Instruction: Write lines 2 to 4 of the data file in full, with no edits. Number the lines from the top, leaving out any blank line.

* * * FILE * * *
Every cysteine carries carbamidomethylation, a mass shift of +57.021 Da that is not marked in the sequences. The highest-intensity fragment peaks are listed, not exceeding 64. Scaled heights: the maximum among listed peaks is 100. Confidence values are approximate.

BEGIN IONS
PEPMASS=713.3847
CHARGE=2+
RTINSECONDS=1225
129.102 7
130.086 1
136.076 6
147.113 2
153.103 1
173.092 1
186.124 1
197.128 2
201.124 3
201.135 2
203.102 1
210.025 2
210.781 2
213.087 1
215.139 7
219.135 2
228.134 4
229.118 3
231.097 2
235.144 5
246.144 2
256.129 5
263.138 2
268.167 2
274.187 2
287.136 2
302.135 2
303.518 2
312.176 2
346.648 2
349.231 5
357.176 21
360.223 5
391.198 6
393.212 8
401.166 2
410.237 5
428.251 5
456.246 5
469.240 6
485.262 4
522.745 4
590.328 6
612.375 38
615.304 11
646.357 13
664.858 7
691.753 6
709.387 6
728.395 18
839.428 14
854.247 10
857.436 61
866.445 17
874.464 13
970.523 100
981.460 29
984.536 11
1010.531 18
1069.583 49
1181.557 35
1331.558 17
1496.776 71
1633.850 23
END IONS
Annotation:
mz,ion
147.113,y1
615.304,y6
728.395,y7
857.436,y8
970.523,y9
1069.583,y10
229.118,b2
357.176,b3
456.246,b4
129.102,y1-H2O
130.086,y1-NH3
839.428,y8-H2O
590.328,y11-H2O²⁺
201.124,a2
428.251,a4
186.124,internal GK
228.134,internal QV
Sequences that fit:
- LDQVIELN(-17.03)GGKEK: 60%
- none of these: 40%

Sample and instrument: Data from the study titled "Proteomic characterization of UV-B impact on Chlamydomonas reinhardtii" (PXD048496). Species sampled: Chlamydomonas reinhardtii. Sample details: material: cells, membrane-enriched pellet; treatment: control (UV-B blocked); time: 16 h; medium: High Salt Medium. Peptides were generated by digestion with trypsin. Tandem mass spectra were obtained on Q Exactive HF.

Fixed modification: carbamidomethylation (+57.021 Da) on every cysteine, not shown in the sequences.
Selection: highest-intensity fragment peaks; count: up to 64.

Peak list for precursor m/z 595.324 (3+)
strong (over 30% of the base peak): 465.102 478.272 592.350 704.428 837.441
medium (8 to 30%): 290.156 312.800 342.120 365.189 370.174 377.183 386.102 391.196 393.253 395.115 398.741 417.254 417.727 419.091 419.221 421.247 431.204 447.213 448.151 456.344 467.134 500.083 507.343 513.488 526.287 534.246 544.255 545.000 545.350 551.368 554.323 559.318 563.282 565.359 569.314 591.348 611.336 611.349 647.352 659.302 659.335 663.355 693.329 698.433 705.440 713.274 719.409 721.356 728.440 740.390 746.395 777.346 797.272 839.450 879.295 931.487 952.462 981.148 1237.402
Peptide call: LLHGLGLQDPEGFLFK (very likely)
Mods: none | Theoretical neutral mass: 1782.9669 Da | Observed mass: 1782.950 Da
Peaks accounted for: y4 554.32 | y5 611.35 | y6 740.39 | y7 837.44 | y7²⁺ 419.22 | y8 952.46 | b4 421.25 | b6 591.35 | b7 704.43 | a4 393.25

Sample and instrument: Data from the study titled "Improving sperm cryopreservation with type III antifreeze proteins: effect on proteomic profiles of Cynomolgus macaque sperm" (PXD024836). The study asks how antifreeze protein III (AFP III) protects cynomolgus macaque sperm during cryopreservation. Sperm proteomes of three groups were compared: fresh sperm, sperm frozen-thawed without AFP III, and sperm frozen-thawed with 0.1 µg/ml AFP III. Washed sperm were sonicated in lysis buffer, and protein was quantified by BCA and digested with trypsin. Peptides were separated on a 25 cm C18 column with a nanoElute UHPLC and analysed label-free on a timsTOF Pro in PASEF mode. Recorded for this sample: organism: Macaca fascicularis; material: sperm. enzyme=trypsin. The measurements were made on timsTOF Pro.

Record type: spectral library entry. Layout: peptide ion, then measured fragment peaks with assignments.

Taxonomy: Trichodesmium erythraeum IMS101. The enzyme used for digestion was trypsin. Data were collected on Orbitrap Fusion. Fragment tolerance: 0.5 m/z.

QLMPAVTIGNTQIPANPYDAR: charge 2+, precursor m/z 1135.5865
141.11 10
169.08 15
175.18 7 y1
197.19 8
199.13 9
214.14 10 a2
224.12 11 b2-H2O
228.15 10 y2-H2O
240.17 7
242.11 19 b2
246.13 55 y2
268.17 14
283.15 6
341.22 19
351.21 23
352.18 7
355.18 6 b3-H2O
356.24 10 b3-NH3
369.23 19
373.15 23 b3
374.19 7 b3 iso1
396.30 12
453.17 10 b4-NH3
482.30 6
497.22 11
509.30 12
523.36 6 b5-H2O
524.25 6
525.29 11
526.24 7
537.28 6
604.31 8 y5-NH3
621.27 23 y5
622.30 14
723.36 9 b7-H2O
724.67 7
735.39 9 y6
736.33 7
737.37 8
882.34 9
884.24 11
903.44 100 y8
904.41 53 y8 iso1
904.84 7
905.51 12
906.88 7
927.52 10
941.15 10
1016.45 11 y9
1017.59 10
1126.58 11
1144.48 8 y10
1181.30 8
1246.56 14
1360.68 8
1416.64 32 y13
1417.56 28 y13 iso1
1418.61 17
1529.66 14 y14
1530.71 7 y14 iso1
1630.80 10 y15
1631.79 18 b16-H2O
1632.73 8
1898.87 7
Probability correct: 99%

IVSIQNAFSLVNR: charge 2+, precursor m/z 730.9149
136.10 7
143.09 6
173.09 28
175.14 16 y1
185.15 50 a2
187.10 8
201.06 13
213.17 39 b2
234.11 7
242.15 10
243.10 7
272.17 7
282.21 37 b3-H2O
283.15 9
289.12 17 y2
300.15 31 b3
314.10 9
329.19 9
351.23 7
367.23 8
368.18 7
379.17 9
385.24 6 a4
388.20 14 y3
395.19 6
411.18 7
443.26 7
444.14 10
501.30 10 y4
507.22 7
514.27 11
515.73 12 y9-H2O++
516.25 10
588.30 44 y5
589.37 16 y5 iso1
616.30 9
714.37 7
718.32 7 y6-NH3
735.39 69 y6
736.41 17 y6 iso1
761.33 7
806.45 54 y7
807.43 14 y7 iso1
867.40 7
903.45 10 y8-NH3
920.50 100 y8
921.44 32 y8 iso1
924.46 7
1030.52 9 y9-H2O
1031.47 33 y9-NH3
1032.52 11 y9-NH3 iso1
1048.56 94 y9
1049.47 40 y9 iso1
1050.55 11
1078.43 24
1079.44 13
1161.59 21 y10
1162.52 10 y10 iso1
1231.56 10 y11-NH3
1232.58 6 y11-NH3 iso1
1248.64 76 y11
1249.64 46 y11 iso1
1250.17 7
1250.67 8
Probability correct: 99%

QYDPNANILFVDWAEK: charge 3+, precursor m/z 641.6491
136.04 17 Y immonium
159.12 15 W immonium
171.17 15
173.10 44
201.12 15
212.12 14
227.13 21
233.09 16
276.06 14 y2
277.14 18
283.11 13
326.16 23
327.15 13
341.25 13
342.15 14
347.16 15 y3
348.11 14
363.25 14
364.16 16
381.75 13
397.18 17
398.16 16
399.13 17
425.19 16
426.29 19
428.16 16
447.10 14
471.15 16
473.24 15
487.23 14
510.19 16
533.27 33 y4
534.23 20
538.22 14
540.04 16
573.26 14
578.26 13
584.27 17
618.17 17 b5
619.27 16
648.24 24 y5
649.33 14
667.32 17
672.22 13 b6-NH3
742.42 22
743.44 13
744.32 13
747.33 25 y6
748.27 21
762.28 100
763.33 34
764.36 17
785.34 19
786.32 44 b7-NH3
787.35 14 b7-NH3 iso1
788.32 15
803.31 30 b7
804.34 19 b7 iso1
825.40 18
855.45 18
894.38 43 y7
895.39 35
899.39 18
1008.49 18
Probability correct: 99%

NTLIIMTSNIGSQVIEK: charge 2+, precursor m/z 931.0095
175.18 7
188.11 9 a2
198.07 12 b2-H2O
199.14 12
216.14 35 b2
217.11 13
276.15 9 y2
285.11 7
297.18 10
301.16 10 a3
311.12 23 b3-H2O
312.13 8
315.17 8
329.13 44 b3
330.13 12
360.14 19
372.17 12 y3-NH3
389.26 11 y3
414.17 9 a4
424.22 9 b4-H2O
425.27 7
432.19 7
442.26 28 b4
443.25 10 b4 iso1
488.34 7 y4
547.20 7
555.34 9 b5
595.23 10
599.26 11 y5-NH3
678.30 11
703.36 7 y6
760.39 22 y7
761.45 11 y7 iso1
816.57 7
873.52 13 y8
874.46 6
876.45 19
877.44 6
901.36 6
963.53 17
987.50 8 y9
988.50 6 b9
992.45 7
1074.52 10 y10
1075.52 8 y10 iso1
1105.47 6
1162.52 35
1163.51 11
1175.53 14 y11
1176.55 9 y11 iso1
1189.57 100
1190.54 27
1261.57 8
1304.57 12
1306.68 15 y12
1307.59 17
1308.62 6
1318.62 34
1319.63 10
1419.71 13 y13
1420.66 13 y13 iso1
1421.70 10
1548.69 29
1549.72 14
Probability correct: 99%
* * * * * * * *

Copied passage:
BEGIN IONS
PEPMASS=713.3847
CHARGE=2+